Uncategorized October 7, 2014

Springer, a LASD School, Saves Energy While Funding School

New technology, designed to cash in on energy reductions, used as a fundraiser

Why have a bake sale when you can turn off the lights and adjust the thermostat? A Bay Area tech company has partnered up with Springer Elementary School in a pilot program that would allow families to raise money for the school by saving energy at home, with a starting goal of $10,000.

Taking advantage of a policy that compensates energy reduction as if it were energy generation, San Francisco-based Ohmconnect has an online program that allows people to make money when they use less energy.

Ohmconnect uses information from the user’s PG&E account to determine the energy usage of various appliances in the home, and how much energy has been “generated” through reductions, according to Curtis Tongue, co-founder of Ohmconnect. The system can alert users, via email or text message, that they are receiving energy from a dirty or inefficient power plant. Users can then turn off appliances and air conditioners and, consequently, get paid to save energy.

Tongue said most people see a 5 to 10 percent reduction in their electric bill using the program, and 80 percent of the money generated goes back to the users.

But in a pilot program with Springer Elementary School, Ohmconnect can be used as a method to raise money for the school, and that 80 percent return can instead be invested in a school fund. By opting into the program through the Springer portal on the website, families can reduce their carbon footprint and be more energy efficient while supporting their local school.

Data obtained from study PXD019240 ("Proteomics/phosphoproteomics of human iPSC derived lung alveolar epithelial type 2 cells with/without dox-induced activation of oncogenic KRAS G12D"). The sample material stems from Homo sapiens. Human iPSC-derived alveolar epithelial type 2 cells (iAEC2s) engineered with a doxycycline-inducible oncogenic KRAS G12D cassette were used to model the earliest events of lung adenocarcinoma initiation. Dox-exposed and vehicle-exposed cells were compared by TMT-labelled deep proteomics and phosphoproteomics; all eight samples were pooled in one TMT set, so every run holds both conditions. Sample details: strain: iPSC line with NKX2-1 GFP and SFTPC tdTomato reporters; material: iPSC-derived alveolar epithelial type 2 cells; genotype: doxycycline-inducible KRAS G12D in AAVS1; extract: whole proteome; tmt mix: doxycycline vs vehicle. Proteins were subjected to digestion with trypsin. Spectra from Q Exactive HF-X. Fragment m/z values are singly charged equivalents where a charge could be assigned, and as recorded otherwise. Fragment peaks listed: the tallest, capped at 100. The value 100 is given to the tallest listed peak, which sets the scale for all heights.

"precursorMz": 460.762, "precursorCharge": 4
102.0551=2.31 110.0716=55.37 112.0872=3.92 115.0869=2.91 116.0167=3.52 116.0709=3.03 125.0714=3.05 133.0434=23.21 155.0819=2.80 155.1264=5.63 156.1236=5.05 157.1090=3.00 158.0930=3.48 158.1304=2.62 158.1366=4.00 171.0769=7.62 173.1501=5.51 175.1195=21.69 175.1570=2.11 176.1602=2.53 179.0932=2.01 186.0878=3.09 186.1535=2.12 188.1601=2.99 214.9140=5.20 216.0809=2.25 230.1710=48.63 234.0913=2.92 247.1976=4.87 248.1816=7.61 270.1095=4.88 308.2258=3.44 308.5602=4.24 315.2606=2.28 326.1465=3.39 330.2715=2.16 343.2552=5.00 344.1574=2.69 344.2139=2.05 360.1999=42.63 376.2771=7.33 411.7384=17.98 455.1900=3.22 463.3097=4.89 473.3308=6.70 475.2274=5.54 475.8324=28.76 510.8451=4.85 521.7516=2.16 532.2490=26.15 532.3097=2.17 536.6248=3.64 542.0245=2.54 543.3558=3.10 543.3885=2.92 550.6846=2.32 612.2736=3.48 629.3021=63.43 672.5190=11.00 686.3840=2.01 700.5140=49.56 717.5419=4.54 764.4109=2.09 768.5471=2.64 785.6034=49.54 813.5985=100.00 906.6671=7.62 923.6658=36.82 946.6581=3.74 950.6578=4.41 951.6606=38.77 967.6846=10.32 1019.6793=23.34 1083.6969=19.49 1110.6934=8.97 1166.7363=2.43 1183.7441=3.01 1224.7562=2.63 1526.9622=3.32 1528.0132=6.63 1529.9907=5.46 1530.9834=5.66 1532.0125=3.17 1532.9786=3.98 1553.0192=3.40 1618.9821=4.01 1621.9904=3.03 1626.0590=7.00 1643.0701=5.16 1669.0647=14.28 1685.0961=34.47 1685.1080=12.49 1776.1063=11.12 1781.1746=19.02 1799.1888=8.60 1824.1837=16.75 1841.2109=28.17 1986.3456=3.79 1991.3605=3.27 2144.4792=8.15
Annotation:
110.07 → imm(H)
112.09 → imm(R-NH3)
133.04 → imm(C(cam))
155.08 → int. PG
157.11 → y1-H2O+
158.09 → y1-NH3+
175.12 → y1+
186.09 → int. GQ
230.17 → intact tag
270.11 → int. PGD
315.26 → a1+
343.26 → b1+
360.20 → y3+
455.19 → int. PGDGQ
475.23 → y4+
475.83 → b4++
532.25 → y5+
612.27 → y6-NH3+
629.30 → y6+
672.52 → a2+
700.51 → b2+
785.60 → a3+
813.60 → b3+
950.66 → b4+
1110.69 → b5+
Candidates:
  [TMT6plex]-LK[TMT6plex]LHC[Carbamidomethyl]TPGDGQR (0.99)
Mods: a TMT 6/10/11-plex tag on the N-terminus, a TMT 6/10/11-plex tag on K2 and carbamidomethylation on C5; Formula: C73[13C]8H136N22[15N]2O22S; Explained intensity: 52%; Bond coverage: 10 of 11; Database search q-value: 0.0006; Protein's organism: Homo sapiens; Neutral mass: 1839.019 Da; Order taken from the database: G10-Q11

“Parents can donate $100 a year to their school, really just for turning the lights off,” Tongue said.

If more schools adopt the program, Tongue said schools could compete to see who can save more energy and raise more money as a means to drum up more interest in the fundraiser. He said there has also been some discussion on whether the funding model could be changed so half the money raised would go to the school, and the other half would go to the school district.

Tongue reached out to Springer parent Brent Crane, who chairs the Springer Technology Committee and is largely responsible for the partnership. Crane said he signed up for Ohmconnect last summer as a “cool way” to get a WiFi thermostat, and as a way to save energy and make a little money. He said Tongue presented the school fundraiser idea, and he was able to help fine-tune the funding goals — which were a little ambitious at first — and roll out the program a few weeks ago.

“I think it’s an easy way to generate some donations to Springer,” Crane said. “It’s a win-win solution for us.”

Crane said if a third or even a quarter of the families at Springer sign up for the program, it would be in the top five fundraising sources for the school.

“I think it’s a great idea,” Crane said. “Competition leads to innovation. And innovation, in this case, is savings and funding for the school.”